In general, the assessment of the microbial composition of samples from the gastrointestinal system is often affected by high inter-individual variation [45] and the methods used for sample processing (e.g. sample storage, DNA extraction, and primer choice). Previous studies have shown that freezing of stools prior to DNA extraction can lead to an increased ratio of Firmicutes to Bacteroidetes [46]. The proportion of Firmicutes reported in the literature varies considerably. Some studies report a microbial composition dominated by Firmicutes [27, 47, 48], whereas other studies report similar levels compared to the results in our study [45, 49, 50].

Our study also showed that the intestinal microbiome varies along the human GI tract and thus supports a previous study which found a similar bacterial distribution pattern in the ileum and colon of healthy humans [51]. The bacterial composition along the GI tract is determined by different niche factors (e.g. pH, oxygen, tension, nutrients), and microbiome data do not necessarily reflect the anatomical categorisation. In our study, the microbiome of the duodenum was more similar to the stomach rather than to the terminal ileum, which was more similar to colon samples. Different regions of the human GI tract vary in function, permeability, type, and number of immune cells [52, 53].

A significantly higher number of CD8+ T cells in the upper GI (GC and GA) compared with lower GI sites [52] is part of the first defence line against foodborne pathogens. The significant decrease in Gammaproteobacteria that we found was limited to the mucosa of the upper GI tract and might have been driven by the increased CD8+ T cell fraction found after 8 weeks of vitD3 supplementation. CD8+ T cells have the highest expression level of VDR compared with other immune cells [25], which suggests that CD8+ T cell function is also regulated by vitamin D. High vitamin D levels have been associated with a decline in naïve CD8+ T cells and an increase in CD8+ effector T cells [54]. After vitD3 supplementation, we observed a trend towards elevated CD8+ T cell levels in all seven assessed GI regions, but we did not analyse the different CD8+ T cell subpopulations in this study. The stimulation of mucosal CD8+ T cells by vitD3 could contribute for the effects on Gammaproteobacteria together with other known effects of vitamin D, such as the induction of antimicrobial peptides (e.g. cathelicidin [55]) and the stimulation of certain cytokine production by mucosal dendritic cells [56]. In addition, murine CD8+ T cells [57] and human activated T cells [58] have been found to express 1α-hydroxylase (CYP27B1) which enables the production of calcitriol, the active hormonal state of vitD3. Calcitriol influences cytokine production in human CD8+ T cells [59] and is known to act as a stop signal in inflammatory processes [60, 61]. CD8+ T cells are also capable of directly destroying harmed or infected host cells, thus lowering the number of proinflammatory cells [62].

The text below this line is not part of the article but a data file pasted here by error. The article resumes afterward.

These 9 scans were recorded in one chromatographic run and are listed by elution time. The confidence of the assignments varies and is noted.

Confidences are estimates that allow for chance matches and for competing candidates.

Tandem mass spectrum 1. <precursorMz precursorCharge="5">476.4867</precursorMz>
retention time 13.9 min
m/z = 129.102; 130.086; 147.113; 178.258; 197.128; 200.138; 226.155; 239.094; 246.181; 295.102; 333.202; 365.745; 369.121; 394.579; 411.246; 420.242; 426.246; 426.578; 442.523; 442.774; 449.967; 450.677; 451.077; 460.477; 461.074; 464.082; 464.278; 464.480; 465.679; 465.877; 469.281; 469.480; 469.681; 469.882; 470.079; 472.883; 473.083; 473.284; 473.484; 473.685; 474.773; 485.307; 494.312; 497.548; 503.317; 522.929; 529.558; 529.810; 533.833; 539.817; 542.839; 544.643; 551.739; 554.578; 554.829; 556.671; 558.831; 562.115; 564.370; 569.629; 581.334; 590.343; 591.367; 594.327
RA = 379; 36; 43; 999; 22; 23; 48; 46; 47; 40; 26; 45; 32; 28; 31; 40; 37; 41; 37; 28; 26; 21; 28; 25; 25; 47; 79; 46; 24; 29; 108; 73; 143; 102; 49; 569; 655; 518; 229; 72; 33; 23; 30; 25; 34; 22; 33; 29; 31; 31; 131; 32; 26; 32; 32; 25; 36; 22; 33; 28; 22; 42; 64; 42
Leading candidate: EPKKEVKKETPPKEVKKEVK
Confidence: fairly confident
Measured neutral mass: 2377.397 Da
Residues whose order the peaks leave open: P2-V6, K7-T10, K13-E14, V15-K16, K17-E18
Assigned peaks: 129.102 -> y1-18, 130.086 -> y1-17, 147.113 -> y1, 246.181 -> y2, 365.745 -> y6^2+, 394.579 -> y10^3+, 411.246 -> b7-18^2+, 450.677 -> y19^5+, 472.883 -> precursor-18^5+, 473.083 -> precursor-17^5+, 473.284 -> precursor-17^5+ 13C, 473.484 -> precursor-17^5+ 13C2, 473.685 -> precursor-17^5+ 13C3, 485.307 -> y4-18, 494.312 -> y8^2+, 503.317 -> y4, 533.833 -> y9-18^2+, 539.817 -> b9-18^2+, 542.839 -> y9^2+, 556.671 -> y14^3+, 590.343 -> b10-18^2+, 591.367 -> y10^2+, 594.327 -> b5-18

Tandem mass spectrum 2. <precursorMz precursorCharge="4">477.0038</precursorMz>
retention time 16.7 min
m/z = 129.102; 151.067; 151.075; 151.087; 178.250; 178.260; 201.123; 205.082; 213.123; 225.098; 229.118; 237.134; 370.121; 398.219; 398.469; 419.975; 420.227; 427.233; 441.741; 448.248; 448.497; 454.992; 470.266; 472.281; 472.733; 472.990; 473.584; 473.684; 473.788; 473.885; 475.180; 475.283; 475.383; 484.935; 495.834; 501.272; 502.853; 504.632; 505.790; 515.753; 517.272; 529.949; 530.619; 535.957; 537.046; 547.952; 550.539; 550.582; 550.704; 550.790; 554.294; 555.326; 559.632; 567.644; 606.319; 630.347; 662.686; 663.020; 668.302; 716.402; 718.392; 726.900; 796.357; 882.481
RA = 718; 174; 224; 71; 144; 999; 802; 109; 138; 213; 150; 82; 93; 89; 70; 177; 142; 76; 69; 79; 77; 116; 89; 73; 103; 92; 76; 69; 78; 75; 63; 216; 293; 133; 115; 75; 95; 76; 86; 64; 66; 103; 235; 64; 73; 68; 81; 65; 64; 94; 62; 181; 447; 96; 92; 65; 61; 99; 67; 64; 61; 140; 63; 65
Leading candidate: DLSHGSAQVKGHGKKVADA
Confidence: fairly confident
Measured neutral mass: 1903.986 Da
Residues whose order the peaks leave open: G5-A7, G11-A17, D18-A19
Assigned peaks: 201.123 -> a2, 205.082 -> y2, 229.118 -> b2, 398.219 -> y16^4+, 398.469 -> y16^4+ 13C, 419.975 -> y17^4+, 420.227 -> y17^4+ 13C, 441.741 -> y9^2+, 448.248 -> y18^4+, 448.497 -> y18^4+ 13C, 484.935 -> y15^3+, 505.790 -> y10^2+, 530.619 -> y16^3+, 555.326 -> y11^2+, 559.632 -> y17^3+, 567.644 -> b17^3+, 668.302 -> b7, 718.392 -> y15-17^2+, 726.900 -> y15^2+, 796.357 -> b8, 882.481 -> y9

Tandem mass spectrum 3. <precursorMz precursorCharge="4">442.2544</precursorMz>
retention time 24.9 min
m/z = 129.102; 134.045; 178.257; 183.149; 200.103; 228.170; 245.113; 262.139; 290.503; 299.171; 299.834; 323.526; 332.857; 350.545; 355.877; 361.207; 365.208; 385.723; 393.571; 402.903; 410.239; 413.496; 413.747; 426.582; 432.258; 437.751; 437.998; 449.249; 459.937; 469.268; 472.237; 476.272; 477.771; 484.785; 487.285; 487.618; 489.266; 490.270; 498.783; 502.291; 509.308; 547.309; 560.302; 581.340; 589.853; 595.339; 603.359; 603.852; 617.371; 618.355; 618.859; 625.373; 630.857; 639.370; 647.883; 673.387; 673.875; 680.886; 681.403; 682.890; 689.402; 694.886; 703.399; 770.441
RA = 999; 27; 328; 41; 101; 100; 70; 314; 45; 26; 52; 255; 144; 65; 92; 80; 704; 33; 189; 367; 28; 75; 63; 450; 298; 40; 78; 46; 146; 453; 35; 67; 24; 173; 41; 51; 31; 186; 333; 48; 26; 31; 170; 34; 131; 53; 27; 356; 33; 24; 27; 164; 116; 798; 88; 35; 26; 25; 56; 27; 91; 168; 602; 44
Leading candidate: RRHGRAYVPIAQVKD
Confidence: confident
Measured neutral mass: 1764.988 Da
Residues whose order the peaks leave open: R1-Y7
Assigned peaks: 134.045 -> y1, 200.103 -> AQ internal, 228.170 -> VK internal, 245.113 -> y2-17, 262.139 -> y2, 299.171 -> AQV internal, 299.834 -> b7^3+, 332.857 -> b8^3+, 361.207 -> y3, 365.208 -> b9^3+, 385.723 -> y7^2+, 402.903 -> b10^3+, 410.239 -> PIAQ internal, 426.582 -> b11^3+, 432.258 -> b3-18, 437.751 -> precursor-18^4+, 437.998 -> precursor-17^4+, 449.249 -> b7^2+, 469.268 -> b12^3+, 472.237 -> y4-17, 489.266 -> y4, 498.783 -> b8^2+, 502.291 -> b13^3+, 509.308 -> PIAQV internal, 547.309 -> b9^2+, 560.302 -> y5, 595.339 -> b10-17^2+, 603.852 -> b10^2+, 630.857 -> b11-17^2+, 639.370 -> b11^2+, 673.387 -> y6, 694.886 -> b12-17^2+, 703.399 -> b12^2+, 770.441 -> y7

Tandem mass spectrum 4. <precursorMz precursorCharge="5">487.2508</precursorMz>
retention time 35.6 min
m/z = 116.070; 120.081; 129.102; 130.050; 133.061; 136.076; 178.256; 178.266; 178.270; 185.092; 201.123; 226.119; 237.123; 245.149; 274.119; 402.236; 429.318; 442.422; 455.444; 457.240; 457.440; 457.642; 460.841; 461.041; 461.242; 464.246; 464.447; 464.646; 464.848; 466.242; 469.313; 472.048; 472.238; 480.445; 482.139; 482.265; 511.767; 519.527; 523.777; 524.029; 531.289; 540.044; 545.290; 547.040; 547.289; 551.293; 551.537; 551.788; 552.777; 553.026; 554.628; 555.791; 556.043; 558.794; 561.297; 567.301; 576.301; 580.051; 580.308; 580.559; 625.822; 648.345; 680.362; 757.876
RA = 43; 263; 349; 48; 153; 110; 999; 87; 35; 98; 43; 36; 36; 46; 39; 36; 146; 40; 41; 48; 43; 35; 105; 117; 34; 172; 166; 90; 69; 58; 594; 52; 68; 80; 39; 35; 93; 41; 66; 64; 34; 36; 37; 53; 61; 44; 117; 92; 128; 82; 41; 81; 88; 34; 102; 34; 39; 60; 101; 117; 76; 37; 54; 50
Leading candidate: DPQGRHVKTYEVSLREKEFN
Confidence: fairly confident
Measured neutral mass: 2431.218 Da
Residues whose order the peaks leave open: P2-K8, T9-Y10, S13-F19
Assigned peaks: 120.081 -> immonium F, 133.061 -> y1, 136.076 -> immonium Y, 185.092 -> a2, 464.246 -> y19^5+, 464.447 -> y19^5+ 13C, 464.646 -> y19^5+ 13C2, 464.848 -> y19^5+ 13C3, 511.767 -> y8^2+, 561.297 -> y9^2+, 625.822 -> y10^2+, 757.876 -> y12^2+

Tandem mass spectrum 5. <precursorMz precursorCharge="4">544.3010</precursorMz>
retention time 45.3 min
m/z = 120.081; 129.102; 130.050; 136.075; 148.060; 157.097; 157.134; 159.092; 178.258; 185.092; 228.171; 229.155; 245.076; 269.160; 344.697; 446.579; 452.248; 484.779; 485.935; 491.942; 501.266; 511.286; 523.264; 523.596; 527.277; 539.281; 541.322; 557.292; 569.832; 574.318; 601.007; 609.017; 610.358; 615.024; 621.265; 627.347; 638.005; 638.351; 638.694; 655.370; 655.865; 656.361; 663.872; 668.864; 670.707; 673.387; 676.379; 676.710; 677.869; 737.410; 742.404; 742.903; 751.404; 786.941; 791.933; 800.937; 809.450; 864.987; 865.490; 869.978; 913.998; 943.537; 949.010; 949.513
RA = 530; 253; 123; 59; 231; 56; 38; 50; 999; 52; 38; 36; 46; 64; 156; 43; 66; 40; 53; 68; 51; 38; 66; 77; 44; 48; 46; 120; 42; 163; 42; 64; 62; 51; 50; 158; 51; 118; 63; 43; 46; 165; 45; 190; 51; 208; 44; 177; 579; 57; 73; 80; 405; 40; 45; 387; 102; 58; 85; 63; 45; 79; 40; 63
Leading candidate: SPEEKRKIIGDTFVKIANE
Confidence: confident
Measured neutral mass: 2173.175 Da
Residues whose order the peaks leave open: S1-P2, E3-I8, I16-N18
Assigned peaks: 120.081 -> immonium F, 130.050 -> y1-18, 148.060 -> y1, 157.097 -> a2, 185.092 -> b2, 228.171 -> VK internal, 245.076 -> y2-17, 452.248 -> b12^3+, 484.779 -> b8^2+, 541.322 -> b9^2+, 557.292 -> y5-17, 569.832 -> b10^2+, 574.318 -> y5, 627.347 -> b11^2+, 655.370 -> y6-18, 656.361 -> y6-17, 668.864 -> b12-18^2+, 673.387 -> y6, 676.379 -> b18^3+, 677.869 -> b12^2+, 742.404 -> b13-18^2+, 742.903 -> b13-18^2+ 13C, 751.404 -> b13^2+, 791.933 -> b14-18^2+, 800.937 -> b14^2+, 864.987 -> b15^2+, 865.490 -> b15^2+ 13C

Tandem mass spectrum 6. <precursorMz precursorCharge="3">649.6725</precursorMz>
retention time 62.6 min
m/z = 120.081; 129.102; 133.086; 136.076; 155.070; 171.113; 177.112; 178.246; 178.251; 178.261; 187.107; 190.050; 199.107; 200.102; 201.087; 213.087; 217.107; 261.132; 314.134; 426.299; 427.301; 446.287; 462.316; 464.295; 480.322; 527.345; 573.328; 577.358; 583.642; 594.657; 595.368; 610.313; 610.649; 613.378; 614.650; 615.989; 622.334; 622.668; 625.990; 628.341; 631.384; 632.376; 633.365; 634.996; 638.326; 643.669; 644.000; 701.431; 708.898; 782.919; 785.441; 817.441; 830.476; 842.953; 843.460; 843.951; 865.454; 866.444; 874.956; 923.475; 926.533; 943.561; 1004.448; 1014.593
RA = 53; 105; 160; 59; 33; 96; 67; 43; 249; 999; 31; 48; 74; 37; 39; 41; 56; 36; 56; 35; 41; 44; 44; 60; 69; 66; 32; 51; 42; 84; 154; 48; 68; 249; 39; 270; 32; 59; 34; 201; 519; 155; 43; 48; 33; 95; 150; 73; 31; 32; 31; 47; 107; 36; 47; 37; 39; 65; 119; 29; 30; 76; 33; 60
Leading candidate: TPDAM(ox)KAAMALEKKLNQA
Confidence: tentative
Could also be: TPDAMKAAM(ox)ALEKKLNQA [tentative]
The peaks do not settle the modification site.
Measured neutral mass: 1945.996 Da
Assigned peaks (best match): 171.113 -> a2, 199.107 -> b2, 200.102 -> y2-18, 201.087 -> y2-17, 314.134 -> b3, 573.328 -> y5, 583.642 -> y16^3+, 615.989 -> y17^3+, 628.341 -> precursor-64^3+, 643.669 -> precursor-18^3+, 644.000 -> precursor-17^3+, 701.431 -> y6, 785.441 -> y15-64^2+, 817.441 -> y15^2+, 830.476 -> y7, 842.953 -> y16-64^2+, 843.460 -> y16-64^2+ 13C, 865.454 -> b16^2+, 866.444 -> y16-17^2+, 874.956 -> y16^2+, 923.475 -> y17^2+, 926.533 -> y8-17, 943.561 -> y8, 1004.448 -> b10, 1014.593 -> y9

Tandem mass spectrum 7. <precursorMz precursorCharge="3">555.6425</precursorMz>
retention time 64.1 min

Reducing such an inflammatory environment by vitD3 could diminish the competitive advantage of opportunistic pathogens, such as Escherichia/Shigella spp. or Pseudomonas spp. which are evolutionary better adapted to inflammation and can outcompete commensal bacteria [63]. In return, a low inflammatory environment allows beneficial bacteria such as Bacteroidetes to outcompete opportunistic pathogens, resulting in increased phylotype richness which we found in this study.

An increase in bacterial richness could be particularly beneficial for gastrointestinal problems such non-alcoholic steatohepatitis or IBD which is characterised by decreased bacterial richness, lower vitamin D levels, and an overgrowth of pathogens [17, 50, 6468]. Studies have reported beneficial effects of a vitamin D treatment in IBD patients [69] which could be to some extent due to the restoration of gut microbiome homoeostasis indicated by a reduction in opportunistic pathogens such as Enterobacteriaceae, which belong to the class of Gammaproteobacteria [17, 6567, 70]. 16S rRNA amplicon sequencing as used in our study yields only relative abundances which cannot be used to differentiate between an increase in Bacteroidia and a decrease in Gammaproteobacteria. We assume that a decrease in Gammaproteobacteria is more likely because we found a decrease in several genera of Gammaproteobacteria, whereas no single genus of Bacteroidia was significantly altered after 8 weeks of vitD3 supplementation.